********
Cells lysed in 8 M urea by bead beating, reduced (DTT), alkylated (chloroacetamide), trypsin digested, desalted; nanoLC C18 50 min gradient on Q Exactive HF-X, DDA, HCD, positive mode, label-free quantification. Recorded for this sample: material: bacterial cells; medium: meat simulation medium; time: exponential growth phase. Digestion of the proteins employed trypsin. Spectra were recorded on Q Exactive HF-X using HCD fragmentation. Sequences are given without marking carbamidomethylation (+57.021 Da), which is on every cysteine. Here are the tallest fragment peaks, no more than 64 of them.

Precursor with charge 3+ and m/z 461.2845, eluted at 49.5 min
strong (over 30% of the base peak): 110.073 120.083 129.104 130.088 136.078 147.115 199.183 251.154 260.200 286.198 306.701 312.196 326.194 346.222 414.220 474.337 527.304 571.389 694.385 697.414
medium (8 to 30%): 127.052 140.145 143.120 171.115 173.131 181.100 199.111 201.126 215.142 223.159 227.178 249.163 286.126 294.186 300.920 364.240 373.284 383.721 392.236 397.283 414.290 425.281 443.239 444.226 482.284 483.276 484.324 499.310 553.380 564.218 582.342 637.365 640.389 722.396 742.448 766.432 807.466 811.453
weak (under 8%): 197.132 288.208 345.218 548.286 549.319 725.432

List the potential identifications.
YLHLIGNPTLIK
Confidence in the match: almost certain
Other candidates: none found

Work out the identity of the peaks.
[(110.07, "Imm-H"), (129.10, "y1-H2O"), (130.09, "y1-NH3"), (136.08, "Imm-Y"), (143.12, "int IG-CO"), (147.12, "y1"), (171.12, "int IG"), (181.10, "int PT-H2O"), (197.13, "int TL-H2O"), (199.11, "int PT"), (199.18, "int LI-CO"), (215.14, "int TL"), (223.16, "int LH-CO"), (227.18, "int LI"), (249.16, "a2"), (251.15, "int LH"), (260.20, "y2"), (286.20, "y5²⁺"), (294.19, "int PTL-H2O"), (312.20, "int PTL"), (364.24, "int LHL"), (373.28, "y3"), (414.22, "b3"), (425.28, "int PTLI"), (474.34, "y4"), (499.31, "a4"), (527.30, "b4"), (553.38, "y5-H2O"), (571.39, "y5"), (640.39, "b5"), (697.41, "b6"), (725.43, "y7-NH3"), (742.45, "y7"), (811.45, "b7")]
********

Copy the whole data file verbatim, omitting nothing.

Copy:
Cells lysed in 8 M urea by bead beating, reduced (DTT), alkylated (chloroacetamide), trypsin digested, desalted; nanoLC C18 50 min gradient on Q Exactive HF-X, DDA, HCD, positive mode, label-free quantification. Recorded for this sample: material: bacterial cells; medium: meat simulation medium; time: exponential growth phase. Digestion of the proteins employed trypsin. Spectra were recorded on Q Exactive HF-X using HCD fragmentation. Sequences are given without marking carbamidomethylation (+57.021 Da), which is on every cysteine. Here are the tallest fragment peaks, no more than 64 of them.

Precursor with charge 3+ and m/z 461.2845, eluted at 49.5 min
strong (over 30% of the base peak): 110.073 120.083 129.104 130.088 136.078 147.115 199.183 251.154 260.200 286.198 306.701 312.196 326.194 346.222 414.220 474.337 527.304 571.389 694.385 697.414
medium (8 to 30%): 127.052 140.145 143.120 171.115 173.131 181.100 199.111 201.126 215.142 223.159 227.178 249.163 286.126 294.186 300.920 364.240 373.284 383.721 392.236 397.283 414.290 425.281 443.239 444.226 482.284 483.276 484.324 499.310 553.380 564.218 582.342 637.365 640.389 722.396 742.448 766.432 807.466 811.453
weak (under 8%): 197.132 288.208 345.218 548.286 549.319 725.432

List the potential identifications.
YLHLIGNPTLIK
Confidence in the match: almost certain
Other candidates: none found

Work out the identity of the peaks.
[(110.07, "Imm-H"), (129.10, "y1-H2O"), (130.09, "y1-NH3"), (136.08, "Imm-Y"), (143.12, "int IG-CO"), (147.12, "y1"), (171.12, "int IG"), (181.10, "int PT-H2O"), (197.13, "int TL-H2O"), (199.11, "int PT"), (199.18, "int LI-CO"), (215.14, "int TL"), (223.16, "int LH-CO"), (227.18, "int LI"), (249.16, "a2"), (251.15, "int LH"), (260.20, "y2"), (286.20, "y5²⁺"), (294.19, "int PTL-H2O"), (312.20, "int PTL"), (364.24, "int LHL"), (373.28, "y3"), (414.22, "b3"), (425.28, "int PTLI"), (474.34, "y4"), (499.31, "a4"), (527.30, "b4"), (553.38, "y5-H2O"), (571.39, "y5"), (640.39, "b5"), (697.41, "b6"), (725.43, "y7-NH3"), (742.45, "y7"), (811.45, "b7")]